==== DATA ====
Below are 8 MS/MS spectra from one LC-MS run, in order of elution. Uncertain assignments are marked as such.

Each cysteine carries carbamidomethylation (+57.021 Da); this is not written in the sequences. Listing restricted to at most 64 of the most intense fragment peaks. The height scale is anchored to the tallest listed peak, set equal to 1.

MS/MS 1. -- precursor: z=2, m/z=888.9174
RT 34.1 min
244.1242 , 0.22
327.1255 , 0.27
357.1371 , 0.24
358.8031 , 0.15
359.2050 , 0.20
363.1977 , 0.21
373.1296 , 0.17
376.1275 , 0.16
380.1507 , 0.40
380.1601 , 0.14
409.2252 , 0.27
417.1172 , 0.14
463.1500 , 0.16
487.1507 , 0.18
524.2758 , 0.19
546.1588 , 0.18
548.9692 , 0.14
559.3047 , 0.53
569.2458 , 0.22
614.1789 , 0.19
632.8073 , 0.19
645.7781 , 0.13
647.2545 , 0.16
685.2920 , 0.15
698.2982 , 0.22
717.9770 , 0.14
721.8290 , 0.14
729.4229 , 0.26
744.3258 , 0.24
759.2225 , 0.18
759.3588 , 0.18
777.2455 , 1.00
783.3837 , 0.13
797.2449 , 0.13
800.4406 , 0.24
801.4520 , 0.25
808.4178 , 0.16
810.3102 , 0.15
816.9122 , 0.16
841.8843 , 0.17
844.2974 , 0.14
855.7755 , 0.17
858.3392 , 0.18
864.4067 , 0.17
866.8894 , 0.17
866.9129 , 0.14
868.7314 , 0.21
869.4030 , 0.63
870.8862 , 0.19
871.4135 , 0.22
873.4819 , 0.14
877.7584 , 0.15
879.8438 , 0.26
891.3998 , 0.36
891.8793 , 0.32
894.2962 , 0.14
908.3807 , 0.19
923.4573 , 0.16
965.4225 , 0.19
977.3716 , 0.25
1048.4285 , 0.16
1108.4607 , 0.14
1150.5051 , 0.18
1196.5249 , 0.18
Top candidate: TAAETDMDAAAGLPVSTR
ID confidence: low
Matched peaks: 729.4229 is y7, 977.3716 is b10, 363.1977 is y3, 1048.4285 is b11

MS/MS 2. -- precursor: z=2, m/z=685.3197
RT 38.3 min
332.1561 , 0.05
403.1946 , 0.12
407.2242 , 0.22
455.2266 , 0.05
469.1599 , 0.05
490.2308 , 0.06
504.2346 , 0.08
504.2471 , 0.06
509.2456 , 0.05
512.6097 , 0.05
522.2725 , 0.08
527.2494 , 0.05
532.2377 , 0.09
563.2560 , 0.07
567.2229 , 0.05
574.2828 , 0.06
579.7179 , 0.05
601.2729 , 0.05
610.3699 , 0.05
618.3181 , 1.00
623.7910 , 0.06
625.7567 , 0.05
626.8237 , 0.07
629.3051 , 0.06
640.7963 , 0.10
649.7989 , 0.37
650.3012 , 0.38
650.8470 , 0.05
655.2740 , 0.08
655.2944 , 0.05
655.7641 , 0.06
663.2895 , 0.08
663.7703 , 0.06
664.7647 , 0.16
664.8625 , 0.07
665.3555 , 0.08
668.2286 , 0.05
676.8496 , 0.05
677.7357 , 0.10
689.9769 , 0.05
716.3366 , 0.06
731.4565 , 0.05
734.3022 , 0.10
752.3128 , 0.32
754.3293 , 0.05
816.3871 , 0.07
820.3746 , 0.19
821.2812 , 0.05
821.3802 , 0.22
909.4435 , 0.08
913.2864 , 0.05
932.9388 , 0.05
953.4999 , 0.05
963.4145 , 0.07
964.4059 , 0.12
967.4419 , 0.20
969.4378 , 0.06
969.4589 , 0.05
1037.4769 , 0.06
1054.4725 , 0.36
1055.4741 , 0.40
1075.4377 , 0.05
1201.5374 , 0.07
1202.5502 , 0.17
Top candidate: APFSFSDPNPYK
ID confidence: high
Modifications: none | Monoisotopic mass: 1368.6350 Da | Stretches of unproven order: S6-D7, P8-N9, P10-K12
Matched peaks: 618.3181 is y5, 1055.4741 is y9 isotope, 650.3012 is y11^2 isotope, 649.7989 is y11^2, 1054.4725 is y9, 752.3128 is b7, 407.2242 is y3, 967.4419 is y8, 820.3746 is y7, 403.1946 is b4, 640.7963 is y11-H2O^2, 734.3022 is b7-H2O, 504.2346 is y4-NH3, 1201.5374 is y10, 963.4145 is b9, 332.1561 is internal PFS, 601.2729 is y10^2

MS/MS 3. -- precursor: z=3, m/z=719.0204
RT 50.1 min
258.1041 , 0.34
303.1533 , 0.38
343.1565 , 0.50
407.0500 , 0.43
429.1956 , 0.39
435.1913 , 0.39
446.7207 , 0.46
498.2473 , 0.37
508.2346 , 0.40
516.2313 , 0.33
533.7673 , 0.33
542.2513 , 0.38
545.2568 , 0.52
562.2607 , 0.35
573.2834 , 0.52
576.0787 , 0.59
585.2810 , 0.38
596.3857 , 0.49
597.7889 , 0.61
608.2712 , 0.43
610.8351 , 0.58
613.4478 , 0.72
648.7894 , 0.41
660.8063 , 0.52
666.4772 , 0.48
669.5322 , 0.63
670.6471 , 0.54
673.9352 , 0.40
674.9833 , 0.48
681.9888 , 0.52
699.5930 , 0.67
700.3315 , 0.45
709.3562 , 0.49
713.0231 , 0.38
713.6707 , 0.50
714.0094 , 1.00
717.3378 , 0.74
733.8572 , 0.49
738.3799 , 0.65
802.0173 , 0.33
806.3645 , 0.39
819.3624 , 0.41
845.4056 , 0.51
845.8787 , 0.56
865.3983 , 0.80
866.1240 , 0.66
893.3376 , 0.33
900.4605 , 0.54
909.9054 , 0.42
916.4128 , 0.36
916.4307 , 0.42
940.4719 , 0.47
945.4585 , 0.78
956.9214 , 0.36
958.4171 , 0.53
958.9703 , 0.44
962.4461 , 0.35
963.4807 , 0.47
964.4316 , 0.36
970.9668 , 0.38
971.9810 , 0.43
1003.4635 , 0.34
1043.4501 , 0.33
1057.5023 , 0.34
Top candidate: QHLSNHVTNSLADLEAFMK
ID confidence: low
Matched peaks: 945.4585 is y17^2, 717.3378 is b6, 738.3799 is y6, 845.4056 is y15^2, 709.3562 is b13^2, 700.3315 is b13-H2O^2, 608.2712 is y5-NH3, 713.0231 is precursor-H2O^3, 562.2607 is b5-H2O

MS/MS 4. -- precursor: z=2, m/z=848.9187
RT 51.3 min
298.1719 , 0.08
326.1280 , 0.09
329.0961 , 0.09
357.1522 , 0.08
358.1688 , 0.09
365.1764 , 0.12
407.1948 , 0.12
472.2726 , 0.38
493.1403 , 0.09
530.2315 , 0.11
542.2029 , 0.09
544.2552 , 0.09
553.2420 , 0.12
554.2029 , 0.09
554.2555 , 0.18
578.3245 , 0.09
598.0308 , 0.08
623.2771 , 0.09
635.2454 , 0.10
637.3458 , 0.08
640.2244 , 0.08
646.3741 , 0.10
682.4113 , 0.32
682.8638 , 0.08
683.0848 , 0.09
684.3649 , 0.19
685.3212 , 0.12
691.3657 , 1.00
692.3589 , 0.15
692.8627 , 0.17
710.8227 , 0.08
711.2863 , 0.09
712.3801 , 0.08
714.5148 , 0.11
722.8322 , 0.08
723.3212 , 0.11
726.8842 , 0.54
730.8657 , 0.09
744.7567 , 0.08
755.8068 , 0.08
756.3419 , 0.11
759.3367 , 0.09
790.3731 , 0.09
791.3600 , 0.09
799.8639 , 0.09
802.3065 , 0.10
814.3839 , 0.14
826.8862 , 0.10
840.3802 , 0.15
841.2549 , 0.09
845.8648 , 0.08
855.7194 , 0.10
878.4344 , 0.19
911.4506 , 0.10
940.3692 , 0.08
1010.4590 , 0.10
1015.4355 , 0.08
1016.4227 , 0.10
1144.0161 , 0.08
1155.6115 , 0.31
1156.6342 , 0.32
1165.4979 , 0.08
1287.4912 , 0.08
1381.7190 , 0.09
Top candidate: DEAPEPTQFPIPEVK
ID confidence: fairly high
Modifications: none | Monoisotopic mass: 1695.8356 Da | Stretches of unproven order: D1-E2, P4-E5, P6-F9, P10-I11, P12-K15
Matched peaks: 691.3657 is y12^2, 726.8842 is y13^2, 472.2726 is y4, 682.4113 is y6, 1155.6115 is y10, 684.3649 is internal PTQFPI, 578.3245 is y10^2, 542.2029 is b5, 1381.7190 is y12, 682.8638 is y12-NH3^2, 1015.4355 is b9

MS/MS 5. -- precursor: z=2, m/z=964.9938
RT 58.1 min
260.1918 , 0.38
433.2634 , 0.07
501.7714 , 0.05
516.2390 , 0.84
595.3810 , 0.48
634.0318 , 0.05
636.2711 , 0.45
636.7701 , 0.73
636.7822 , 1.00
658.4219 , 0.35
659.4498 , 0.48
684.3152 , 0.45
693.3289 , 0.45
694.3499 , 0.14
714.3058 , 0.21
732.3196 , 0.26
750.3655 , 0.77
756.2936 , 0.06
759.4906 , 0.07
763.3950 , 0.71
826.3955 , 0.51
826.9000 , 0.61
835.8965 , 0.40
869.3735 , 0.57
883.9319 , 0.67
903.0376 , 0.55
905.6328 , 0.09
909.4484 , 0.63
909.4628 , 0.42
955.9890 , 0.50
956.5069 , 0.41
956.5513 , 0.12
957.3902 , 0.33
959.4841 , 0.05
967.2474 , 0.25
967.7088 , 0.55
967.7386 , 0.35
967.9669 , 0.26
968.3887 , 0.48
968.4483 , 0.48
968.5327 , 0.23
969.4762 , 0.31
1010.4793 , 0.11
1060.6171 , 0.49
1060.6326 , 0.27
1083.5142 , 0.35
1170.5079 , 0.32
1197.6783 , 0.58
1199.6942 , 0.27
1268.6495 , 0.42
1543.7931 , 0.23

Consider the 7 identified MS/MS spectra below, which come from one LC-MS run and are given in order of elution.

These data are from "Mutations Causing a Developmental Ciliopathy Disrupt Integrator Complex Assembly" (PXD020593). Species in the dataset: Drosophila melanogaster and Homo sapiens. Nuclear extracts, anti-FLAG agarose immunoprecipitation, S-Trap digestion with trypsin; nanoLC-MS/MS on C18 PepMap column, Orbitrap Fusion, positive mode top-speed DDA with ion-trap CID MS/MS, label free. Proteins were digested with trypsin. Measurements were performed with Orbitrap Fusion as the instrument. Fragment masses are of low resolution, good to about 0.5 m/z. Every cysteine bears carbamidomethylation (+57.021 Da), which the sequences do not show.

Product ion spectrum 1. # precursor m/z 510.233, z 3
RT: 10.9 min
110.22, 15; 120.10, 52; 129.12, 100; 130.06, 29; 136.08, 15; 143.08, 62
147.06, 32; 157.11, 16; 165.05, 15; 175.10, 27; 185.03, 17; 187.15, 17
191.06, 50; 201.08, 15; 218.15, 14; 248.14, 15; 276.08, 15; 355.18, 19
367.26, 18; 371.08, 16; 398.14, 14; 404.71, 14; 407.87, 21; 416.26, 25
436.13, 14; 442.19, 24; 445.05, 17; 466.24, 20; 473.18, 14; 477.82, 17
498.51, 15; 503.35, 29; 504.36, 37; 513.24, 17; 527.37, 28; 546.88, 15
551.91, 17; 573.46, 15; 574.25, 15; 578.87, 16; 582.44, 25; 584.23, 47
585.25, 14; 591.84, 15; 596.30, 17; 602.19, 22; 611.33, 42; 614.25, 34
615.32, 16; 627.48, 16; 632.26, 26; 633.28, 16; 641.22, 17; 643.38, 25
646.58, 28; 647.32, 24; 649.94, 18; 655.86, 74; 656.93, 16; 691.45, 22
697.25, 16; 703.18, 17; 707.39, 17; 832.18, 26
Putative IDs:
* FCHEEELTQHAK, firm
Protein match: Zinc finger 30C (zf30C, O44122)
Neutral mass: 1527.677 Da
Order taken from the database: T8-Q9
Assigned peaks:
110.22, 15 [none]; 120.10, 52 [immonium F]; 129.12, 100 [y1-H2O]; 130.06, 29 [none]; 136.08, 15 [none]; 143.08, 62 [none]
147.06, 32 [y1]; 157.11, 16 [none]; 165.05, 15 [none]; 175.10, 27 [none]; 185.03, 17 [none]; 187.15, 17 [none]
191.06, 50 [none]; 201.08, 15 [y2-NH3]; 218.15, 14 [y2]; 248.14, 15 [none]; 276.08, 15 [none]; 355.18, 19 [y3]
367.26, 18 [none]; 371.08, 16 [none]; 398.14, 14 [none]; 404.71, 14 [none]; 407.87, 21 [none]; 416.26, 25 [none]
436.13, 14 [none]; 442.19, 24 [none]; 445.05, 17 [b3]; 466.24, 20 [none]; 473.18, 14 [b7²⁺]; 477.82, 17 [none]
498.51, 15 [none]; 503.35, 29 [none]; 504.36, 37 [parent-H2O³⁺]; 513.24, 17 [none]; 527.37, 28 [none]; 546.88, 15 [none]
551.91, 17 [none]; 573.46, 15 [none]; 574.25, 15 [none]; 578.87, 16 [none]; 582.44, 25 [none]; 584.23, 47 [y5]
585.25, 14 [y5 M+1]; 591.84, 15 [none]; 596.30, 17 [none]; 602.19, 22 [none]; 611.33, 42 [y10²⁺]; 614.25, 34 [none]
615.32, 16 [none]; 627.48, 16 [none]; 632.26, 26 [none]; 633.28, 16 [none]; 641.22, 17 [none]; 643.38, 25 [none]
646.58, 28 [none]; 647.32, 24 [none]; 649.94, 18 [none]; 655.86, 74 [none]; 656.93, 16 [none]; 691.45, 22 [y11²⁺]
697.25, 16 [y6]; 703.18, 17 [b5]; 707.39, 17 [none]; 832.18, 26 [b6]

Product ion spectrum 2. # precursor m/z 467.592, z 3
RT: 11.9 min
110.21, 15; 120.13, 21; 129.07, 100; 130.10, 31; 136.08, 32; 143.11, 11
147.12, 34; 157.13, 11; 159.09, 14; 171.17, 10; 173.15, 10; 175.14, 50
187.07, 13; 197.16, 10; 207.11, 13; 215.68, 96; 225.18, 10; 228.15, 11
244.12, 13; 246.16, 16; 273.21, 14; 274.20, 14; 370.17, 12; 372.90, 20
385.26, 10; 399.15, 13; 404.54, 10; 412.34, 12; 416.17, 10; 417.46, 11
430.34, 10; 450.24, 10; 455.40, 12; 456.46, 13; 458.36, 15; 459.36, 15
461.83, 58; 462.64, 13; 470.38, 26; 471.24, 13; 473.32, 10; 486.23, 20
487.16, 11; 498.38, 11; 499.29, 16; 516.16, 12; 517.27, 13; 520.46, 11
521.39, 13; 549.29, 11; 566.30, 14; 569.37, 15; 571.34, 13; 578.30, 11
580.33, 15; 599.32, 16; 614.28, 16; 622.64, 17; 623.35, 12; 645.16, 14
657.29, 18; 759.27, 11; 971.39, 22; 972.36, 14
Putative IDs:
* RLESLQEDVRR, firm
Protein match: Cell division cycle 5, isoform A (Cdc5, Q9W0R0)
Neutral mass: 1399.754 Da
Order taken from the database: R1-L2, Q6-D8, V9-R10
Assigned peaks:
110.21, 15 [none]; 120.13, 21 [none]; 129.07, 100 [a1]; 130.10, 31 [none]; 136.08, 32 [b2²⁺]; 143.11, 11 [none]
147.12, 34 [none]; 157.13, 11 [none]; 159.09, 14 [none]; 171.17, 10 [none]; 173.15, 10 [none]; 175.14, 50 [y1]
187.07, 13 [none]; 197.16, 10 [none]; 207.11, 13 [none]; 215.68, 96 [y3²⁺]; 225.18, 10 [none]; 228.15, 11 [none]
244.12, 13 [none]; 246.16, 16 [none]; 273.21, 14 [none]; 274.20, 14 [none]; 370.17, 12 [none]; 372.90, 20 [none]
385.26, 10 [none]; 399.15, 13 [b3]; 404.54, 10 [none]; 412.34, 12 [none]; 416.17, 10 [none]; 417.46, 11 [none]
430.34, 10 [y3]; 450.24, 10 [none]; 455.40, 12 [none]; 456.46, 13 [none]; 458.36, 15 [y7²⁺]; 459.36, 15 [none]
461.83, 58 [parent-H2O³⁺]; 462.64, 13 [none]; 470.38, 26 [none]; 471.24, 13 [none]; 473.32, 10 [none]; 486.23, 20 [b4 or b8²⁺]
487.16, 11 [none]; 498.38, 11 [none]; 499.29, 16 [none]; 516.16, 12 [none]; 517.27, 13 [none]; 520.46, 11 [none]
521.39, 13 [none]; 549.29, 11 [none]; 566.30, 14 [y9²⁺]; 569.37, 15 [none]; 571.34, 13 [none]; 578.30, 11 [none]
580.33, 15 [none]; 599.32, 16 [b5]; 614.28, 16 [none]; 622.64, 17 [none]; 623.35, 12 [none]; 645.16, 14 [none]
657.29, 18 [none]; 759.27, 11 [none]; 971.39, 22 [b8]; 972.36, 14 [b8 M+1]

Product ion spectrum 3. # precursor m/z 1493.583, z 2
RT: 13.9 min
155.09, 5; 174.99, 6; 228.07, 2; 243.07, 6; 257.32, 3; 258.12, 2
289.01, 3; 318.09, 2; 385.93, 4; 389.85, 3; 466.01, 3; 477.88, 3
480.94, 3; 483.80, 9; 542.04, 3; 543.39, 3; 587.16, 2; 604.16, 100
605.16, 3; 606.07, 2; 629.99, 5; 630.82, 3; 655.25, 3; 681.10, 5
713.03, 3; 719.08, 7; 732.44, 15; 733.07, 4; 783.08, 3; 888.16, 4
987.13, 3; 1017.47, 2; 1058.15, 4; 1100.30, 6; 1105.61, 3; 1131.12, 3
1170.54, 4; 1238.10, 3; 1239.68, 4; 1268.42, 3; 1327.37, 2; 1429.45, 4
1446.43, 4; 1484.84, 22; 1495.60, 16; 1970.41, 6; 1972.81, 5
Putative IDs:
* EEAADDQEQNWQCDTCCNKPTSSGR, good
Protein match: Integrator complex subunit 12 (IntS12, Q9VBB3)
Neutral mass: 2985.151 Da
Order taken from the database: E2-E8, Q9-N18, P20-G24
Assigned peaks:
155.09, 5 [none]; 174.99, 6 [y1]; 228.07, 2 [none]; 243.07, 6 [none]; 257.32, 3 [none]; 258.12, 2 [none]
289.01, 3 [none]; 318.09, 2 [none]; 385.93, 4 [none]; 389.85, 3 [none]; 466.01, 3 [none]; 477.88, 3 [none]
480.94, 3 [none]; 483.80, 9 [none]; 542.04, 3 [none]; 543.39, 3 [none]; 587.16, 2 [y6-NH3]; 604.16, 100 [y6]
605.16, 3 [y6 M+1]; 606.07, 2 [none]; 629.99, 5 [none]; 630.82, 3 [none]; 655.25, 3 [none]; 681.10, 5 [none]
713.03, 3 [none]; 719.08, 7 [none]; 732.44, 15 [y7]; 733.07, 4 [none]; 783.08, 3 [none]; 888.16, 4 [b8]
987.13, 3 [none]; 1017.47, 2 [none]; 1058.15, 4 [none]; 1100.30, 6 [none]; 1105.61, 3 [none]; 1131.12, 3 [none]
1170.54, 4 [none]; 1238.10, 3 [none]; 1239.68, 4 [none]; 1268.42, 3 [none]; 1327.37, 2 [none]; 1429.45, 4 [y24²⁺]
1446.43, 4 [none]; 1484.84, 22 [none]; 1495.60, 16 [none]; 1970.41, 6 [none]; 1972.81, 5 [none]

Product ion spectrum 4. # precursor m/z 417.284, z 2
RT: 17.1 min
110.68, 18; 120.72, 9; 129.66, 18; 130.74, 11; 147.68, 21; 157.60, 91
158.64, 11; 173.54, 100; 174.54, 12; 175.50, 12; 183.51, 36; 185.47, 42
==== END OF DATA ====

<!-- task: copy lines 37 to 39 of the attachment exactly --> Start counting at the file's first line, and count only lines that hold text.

783.3837 , 0.13
797.2449 , 0.13
800.4406 , 0.24